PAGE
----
Jaza (Restlessness)
8:18:7 2024-05-24 120

Jaza leads to screaming, beating one's face, tearing clothes, and raising a clamour when faced with some misfortune or calamity. Jaza is one of the vices of the Power of Anger. Its opposite is sabr (forbearance), which is one of the noblest virtues. In any case, jaza is one of the vices which leads to man's fall, since it is essentially a complaint against God and rejection of His decrees.

Sabr, on the contrary, consists of preserving one's calm under all circumstances and doing one's duty in all conditions. Sabr has a different function in different situations; for example, sabr on the field of battle lies in perseverance in performing one's duty; in other words, it is a form of courage. Sabr in the state of anger is self-control and synonymous with hilm (gentleness). Sabr in face of desires and lusts is iffah (chastity). Sabr with respect to luxurious and opulent living is zuhd (abstinence). To sum up, sabr is a virtue related to all of the four Powers.

Sabr has been much praised in Islamic traditions, and the Holy Quran extols this virtue, its merits and its rewards in seventy different places. For example, it says:

... Yet give glad tidings to the steadfast who, when an affliction visits them, say: Surely we belong to God and to Him we return;' upon those rest blessings and mercy from their Lord, and those-they are the truly guided. (2:155-157)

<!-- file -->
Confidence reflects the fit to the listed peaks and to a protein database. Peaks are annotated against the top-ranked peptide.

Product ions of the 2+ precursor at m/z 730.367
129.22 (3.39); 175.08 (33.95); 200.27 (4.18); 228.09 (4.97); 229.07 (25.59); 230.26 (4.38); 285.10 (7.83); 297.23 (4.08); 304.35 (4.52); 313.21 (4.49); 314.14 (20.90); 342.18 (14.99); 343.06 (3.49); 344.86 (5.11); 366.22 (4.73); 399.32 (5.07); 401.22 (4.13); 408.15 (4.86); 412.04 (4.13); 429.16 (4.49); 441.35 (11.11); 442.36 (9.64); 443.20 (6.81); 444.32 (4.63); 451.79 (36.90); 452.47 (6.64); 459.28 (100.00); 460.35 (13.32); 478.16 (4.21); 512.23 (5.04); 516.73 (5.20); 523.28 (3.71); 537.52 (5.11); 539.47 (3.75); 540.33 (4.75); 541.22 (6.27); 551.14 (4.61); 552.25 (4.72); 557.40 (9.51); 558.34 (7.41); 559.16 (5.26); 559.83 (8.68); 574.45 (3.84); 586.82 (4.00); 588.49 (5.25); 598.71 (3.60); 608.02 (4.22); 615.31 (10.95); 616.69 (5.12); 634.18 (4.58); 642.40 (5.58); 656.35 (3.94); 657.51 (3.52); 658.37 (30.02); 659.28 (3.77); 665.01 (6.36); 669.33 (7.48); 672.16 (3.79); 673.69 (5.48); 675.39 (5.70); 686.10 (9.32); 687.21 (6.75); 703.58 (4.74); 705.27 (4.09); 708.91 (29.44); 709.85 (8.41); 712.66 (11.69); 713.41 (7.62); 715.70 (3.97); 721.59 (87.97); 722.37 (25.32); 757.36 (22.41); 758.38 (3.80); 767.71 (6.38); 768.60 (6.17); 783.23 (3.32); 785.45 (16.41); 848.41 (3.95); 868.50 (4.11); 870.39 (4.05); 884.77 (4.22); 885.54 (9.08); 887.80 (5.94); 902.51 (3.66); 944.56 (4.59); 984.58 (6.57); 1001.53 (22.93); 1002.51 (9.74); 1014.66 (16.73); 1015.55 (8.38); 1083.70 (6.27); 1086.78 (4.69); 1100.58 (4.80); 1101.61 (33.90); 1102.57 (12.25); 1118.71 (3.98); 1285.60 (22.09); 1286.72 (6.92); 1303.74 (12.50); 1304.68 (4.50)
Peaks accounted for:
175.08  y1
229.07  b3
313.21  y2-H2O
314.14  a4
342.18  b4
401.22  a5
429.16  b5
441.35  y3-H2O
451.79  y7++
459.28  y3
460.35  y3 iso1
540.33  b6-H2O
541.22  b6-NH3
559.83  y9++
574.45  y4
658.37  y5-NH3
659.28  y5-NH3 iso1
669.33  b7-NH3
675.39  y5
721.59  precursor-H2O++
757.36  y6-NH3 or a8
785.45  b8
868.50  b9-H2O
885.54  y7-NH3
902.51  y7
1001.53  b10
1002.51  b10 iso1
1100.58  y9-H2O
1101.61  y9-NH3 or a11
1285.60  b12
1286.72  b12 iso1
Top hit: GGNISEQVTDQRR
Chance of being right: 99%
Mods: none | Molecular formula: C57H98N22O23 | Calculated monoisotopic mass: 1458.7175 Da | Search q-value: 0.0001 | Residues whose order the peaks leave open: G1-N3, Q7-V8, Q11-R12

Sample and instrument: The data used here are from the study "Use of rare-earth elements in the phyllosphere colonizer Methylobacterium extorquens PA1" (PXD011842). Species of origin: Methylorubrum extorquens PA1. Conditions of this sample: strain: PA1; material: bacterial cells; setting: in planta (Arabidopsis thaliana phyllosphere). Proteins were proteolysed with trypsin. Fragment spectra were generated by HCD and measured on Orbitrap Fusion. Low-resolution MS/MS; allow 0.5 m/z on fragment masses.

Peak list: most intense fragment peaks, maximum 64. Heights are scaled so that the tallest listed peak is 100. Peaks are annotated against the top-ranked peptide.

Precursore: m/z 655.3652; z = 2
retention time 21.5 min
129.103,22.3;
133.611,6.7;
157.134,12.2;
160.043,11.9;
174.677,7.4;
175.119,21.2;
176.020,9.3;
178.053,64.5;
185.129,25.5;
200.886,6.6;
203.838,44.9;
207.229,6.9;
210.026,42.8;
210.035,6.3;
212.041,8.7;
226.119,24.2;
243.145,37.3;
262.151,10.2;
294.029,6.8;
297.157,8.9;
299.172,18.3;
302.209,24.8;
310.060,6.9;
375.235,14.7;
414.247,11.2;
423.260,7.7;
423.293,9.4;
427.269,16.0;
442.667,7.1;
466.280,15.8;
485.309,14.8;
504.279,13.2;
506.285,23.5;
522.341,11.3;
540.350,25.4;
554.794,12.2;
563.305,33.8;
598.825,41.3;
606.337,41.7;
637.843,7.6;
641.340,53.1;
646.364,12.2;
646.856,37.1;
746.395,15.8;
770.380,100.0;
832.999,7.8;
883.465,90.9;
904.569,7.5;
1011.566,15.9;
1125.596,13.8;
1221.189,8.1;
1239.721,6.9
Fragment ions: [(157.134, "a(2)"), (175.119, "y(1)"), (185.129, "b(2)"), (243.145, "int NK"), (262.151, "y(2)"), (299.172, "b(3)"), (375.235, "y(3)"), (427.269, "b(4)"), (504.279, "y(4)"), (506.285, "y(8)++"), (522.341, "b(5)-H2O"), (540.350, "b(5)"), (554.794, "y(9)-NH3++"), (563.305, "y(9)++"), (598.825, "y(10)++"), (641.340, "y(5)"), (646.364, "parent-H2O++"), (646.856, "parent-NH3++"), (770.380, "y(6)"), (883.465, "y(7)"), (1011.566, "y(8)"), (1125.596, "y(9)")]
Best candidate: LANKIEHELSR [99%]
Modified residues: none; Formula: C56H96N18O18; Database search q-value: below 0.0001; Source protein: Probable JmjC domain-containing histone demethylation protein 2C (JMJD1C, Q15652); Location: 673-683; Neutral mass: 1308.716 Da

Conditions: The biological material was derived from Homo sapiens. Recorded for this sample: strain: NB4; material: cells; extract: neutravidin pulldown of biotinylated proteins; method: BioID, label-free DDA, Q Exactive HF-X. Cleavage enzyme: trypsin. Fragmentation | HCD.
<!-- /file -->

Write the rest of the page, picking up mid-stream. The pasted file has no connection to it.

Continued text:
And the Prophet (S) has said:

The relationship of sabr to faith ('iman) is like that of the head to the body; just as the body cannot live without the head, so also faith cannot survive without sabr.

There are five kinds of sabr in relation to the Islamic Shari'ah: wajib (obligatory), haram (forbidden), mustahabb (desirable), makruh (reprehensible), and mubah (permitted). An example of obligatory sabr' is abstinence from forbidden pleasures and desires. An example of forbidden sabr' is patience in face of injustice such as oppression or cruelty. Desirable sabr' is steadfastness in doing things which are desirable (mustahabb), while reprehensible sabr' is related to toleration of situations which are reprehensible. Finally, mubah or permitted sabr is related to permitted things.

It follows, then, that sabr is not always a worthy trait, and its worth, or the lack of it, depends on its object. In general, the criterion by which the various kinds of sabr are judged is the same by which all other deeds and traits are judged, i.e. all those actions which facilitate man's spiritual development are considered worthy and laudable, while all other actions and traits are considered bad and harmful.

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